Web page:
Clerk Lance McCoy, right, shows a variety of weapons Thursday, Dec. 20, 2012, including an AR-15 style semi-automatic at Kizer Guns and Ammo near Nacogdoches, Texas. (AP Photo/The Daily Sentinel, Andrew D. Brosig)

Opinion: America isn’t really ready to discuss gun control

The NRA released their much-anticipated statement on the Newton tragedy today, in which the head of the NRA called for arming teachers. The overwhelming response from the anti-gun crowd was of disappointment, shock even, that the NRA’s response to Sandy Hook would be pro-gun.

The president has called for a national discussion on gun control, and I’m sure the NRA would take this call seriously if the president began the discussion by suspending the armed security detail of each Congressman and declaring each building which he resides in a “gun free zone.” Until the secret service is armed with whistles and yellow vests with shiny pockets, I don’t expect the NRA to change their tune either.

Much of the talk surrounding gun control was hopeful that the Newton massacre was a “game changer” in the discussion over gun control, but Pew Research Center released data yesterday outlining why that isn’t likely. Pew states that “recent mass shootings have had little impact on the public’s attitudes toward gun control.”

But as Nate Silver of the New York Times points out, gun ownership has dropped among both parties as well as independents since 1973, though that fall has been slower among Republicans. Gun owners are more likely to be white, male, and protestant, which makes this a salient issue among Republicans. As with elections, however, those demographics which predict gun ownership are changing and if the NRA expects to continue its influence on Congress, it will need to find ways to broaden its appeal to minorities. To put it bluntly, America really isn’t ready to discuss gun control just yet.

The Supreme Court recently handed down several decisions which will make this discussion more difficult for gun-control advocates who want to ban so-called assault rifles. In one decision, the Court reaffirmed that the right to bear arms was separate from the need for a state militia. The court stated that the Second Amendment “does not limit the right to keep and bear arms to militia purposes, but rather limits the type of weapon to which the right applies to those used by the militia…”

The court also declared that trigger-lock requirements violate the Second Amendment and that laws which compelled citizens to maintain firearms which were nonfunctional was also a violation. For those that want to limit the purchase of bullets, it would seem that a firearm without bullets would render firearms nonfunctional.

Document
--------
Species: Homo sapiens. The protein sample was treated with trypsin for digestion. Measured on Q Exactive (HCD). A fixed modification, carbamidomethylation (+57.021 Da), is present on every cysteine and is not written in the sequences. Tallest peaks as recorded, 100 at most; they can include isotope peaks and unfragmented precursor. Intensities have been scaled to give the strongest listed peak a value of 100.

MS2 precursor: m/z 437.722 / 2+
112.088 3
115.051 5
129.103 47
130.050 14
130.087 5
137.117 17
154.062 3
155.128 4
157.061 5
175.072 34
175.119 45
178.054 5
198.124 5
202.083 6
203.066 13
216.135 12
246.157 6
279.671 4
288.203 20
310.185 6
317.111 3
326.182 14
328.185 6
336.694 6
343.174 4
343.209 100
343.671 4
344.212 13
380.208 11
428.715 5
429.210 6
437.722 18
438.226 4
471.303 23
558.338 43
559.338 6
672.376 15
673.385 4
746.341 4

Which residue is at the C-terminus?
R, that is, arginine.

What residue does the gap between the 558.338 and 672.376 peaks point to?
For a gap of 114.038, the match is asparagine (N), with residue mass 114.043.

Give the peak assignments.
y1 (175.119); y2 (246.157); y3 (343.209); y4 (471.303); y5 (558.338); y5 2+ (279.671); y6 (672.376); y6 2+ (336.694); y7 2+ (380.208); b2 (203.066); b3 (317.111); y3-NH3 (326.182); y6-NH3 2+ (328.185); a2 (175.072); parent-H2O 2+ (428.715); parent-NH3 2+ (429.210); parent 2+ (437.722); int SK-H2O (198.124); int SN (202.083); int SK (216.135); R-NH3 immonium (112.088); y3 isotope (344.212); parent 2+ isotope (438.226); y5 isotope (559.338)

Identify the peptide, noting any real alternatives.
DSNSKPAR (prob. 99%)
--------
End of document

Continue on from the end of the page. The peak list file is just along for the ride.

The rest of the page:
Still, the Court also declared that the Second Amendment was not without its limits, and the federal government has been regulating certain types of firearms since 1934, through the National Firearms Act.

Expanding that may be possible, such as limiting the number of firearms one might possess. A licensing regime also seems possible, so long as it doesn’t infringe on the right to keep and bear arms.

As many have claimed, the right to keep and bear arms is a civil right, just as voting is a civil right. The gun-control crowd is understandably blinded by the opportunity these shootings present them to advance their agenda, but the biggest problem is that they view gun ownership like Republicans view voting; as a privilege.

Throughout the recent presidential election, Republicans advanced an argument for voter identification laws in order to “protect” our democracy. They argued that voter fraud, even if unsubstantiated, presented a threat to our electoral system. Organizations like True the Vote were erected to monitor elections to root out voter fraud. Latinos should ask Republicans who reject licensing regimes for guns why they so fervently support similar laws for voting.

Rather than getting all lathered up about controlling guns, the gun-control crowd should instead focus on protecting gun ownership, just as the GOP was so concerned about protecting the sanctity of the vote.

The NRA response to Sandy Hook was predictable, but so was the knee-jerk reaction of the anti-gun crowd. There is indeed a reasonable and rational middle to this discussion, but both sides have shown that the time for serious discussion about this issue still has a way to go.


Stephen A. Nuño, Ph.D., NBC Latino contributor and an Assistant Professor in the Department of Politics and International Affairs at Northern Arizona University. He is currently writing a book on Republican outreach into the Latino Community.


  1. Reblogged this on Stephen A. Nuño and commented:
    My thoughts after the NRA press release… and a question Latinos should be asking pro-gun Republicans…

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